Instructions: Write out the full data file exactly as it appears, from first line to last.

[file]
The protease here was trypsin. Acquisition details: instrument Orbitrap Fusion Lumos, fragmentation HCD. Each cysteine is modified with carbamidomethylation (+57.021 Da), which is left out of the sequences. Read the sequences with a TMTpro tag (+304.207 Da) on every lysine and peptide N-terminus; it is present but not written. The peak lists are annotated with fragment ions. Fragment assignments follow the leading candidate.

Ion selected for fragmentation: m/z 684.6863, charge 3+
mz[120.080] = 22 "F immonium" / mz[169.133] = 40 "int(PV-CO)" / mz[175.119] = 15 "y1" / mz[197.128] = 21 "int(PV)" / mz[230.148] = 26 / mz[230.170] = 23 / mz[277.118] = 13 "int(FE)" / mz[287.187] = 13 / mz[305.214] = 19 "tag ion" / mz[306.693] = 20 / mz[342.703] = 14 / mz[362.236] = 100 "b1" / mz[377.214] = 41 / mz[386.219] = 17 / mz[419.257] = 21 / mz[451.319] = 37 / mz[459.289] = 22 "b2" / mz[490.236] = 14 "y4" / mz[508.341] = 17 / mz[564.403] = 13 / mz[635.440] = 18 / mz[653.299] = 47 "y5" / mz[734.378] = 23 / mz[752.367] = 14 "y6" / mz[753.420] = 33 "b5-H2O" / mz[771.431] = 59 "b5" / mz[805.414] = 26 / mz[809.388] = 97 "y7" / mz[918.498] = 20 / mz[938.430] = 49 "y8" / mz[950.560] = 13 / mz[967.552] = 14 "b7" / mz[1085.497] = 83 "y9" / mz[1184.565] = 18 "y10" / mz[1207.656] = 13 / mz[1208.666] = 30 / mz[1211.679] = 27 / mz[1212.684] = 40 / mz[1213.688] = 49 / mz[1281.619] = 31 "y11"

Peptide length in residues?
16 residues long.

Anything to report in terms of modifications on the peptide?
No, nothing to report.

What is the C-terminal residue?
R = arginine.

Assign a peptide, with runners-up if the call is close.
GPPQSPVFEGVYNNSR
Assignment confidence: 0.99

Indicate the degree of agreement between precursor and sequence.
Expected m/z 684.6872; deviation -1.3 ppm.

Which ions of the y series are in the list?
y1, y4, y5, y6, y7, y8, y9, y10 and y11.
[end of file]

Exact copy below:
The protease here was trypsin. Acquisition details: instrument Orbitrap Fusion Lumos, fragmentation HCD. Each cysteine is modified with carbamidomethylation (+57.021 Da), which is left out of the sequences. Read the sequences with a TMTpro tag (+304.207 Da) on every lysine and peptide N-terminus; it is present but not written. The peak lists are annotated with fragment ions. Fragment assignments follow the leading candidate.

Ion selected for fragmentation: m/z 684.6863, charge 3+
mz[120.080] = 22 "F immonium" / mz[169.133] = 40 "int(PV-CO)" / mz[175.119] = 15 "y1" / mz[197.128] = 21 "int(PV)" / mz[230.148] = 26 / mz[230.170] = 23 / mz[277.118] = 13 "int(FE)" / mz[287.187] = 13 / mz[305.214] = 19 "tag ion" / mz[306.693] = 20 / mz[342.703] = 14 / mz[362.236] = 100 "b1" / mz[377.214] = 41 / mz[386.219] = 17 / mz[419.257] = 21 / mz[451.319] = 37 / mz[459.289] = 22 "b2" / mz[490.236] = 14 "y4" / mz[508.341] = 17 / mz[564.403] = 13 / mz[635.440] = 18 / mz[653.299] = 47 "y5" / mz[734.378] = 23 / mz[752.367] = 14 "y6" / mz[753.420] = 33 "b5-H2O" / mz[771.431] = 59 "b5" / mz[805.414] = 26 / mz[809.388] = 97 "y7" / mz[918.498] = 20 / mz[938.430] = 49 "y8" / mz[950.560] = 13 / mz[967.552] = 14 "b7" / mz[1085.497] = 83 "y9" / mz[1184.565] = 18 "y10" / mz[1207.656] = 13 / mz[1208.666] = 30 / mz[1211.679] = 27 / mz[1212.684] = 40 / mz[1213.688] = 49 / mz[1281.619] = 31 "y11"

Peptide length in residues?
16 residues long.

Anything to report in terms of modifications on the peptide?
No, nothing to report.

What is the C-terminal residue?
R = arginine.

Assign a peptide, with runners-up if the call is close.
GPPQSPVFEGVYNNSR
Assignment confidence: 0.99

Indicate the degree of agreement between precursor and sequence.
Expected m/z 684.6872; deviation -1.3 ppm.

Which ions of the y series are in the list?
y1, y4, y5, y6, y7, y8, y9, y10 and y11.